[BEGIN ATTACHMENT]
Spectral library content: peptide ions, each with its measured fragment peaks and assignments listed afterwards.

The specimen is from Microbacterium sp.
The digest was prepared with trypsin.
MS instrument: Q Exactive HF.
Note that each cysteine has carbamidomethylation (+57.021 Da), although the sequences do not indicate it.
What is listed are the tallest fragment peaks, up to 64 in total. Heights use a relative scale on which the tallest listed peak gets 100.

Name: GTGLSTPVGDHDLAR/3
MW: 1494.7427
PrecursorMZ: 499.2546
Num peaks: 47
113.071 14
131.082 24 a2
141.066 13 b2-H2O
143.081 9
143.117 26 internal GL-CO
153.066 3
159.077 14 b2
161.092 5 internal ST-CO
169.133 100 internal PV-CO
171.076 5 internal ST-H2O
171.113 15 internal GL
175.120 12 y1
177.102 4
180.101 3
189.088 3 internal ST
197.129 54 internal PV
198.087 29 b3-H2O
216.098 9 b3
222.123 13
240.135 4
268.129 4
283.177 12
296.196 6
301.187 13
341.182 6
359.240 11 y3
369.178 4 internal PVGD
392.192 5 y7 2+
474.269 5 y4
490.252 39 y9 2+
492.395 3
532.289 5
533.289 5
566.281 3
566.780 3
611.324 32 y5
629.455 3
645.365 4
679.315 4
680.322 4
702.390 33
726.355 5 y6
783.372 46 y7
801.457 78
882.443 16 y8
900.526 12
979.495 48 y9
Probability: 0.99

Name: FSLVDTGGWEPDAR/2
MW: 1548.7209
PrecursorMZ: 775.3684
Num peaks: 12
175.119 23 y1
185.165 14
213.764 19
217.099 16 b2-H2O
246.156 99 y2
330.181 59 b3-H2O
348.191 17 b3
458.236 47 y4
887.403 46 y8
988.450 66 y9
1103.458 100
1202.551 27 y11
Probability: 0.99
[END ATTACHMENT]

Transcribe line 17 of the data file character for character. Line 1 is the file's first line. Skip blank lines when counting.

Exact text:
159.077 14 b2